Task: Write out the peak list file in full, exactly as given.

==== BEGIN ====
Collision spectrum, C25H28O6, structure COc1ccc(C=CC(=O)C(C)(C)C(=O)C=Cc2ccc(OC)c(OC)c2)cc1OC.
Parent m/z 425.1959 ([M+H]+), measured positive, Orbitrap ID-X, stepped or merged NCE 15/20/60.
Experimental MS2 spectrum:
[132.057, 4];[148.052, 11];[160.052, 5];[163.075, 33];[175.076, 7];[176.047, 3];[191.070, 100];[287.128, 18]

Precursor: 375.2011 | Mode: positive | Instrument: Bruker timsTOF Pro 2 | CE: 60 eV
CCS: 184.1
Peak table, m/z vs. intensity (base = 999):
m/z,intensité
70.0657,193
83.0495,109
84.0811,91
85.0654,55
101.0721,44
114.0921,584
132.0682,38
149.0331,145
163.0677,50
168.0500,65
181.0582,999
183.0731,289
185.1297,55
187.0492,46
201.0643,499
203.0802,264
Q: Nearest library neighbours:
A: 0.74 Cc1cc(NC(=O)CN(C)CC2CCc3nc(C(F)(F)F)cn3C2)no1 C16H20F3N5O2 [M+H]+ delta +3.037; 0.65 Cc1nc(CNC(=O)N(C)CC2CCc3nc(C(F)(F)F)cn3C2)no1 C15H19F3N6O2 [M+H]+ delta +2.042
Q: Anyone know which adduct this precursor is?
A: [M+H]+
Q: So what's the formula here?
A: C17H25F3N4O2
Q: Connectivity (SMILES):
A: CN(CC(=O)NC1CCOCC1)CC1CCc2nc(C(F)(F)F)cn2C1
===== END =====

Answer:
Collision spectrum, C25H28O6, structure COc1ccc(C=CC(=O)C(C)(C)C(=O)C=Cc2ccc(OC)c(OC)c2)cc1OC.
Parent m/z 425.1959 ([M+H]+), measured positive, Orbitrap ID-X, stepped or merged NCE 15/20/60.
Experimental MS2 spectrum:
[132.057, 4];[148.052, 11];[160.052, 5];[163.075, 33];[175.076, 7];[176.047, 3];[191.070, 100];[287.128, 18]

Precursor: 375.2011 | Mode: positive | Instrument: Bruker timsTOF Pro 2 | CE: 60 eV
CCS: 184.1
Peak table, m/z vs. intensity (base = 999):
m/z,intensité
70.0657,193
83.0495,109
84.0811,91
85.0654,55
101.0721,44
114.0921,584
132.0682,38
149.0331,145
163.0677,50
168.0500,65
181.0582,999
183.0731,289
185.1297,55
187.0492,46
201.0643,499
203.0802,264
Q: Nearest library neighbours:
A: 0.74 Cc1cc(NC(=O)CN(C)CC2CCc3nc(C(F)(F)F)cn3C2)no1 C16H20F3N5O2 [M+H]+ delta +3.037; 0.65 Cc1nc(CNC(=O)N(C)CC2CCc3nc(C(F)(F)F)cn3C2)no1 C15H19F3N6O2 [M+H]+ delta +2.042
Q: Anyone know which adduct this precursor is?
A: [M+H]+
Q: So what's the formula here?
A: C17H25F3N4O2
Q: Connectivity (SMILES):
A: CN(CC(=O)NC1CCOCC1)CC1CCc2nc(C(F)(F)F)cn2C1